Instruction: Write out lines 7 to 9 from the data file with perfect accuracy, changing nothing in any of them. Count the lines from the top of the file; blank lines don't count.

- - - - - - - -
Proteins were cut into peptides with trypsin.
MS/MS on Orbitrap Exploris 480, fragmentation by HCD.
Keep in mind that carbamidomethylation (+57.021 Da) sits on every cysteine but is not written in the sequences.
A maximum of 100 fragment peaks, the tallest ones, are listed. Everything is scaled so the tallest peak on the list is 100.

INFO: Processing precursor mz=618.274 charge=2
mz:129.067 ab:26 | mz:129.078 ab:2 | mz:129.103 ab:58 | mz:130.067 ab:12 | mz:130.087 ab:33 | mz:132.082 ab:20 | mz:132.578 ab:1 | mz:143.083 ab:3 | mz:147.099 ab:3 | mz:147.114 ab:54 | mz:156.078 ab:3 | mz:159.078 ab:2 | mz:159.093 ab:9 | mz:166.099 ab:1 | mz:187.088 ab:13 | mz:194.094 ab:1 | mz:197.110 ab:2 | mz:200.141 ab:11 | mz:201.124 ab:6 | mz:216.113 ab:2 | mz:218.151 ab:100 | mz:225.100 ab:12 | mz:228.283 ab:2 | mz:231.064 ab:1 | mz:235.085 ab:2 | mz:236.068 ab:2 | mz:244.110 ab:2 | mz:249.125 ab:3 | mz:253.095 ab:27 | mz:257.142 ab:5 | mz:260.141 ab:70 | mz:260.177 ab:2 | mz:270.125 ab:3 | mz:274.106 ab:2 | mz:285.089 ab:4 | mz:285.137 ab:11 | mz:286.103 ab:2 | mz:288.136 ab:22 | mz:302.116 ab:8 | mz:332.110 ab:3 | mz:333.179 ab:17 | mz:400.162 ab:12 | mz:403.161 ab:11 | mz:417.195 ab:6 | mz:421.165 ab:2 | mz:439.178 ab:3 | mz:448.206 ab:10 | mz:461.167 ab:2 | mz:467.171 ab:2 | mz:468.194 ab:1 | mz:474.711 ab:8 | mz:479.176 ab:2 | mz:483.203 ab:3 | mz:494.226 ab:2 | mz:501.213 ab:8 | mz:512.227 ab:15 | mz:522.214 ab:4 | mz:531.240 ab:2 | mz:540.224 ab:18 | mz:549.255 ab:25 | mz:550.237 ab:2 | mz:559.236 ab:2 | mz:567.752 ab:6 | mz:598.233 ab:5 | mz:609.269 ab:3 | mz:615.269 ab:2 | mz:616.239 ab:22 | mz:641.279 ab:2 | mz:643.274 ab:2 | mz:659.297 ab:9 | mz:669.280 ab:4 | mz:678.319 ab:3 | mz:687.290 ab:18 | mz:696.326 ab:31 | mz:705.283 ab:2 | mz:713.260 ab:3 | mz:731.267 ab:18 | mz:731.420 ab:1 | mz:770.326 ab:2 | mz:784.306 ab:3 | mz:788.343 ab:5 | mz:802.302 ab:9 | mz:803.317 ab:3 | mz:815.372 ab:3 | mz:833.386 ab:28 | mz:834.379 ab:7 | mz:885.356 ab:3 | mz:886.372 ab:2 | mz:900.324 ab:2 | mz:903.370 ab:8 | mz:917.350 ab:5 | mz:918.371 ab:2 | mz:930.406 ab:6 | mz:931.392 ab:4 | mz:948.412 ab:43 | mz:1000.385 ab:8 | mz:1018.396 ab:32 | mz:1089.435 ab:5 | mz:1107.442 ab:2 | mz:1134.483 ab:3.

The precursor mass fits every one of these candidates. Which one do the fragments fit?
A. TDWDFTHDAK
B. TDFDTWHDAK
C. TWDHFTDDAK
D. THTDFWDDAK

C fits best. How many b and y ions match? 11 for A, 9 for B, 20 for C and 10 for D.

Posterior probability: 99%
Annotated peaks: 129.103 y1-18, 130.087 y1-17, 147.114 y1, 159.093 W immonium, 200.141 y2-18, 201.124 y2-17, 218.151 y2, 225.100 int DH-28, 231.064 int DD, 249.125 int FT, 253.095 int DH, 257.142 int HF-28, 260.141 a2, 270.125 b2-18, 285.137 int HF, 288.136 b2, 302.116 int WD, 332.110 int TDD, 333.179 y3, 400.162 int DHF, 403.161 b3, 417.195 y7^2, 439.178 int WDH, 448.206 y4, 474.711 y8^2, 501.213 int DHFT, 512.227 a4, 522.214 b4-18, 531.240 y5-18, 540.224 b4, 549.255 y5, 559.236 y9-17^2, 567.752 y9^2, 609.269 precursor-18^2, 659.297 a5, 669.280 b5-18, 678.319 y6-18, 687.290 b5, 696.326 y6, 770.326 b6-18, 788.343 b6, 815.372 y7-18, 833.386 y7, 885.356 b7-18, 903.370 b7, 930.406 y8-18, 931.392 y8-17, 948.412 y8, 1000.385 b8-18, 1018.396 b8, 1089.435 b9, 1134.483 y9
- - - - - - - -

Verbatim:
The precursor mass fits every one of these candidates. Which one do the fragments fit?
A. TDWDFTHDAK
B. TDFDTWHDAK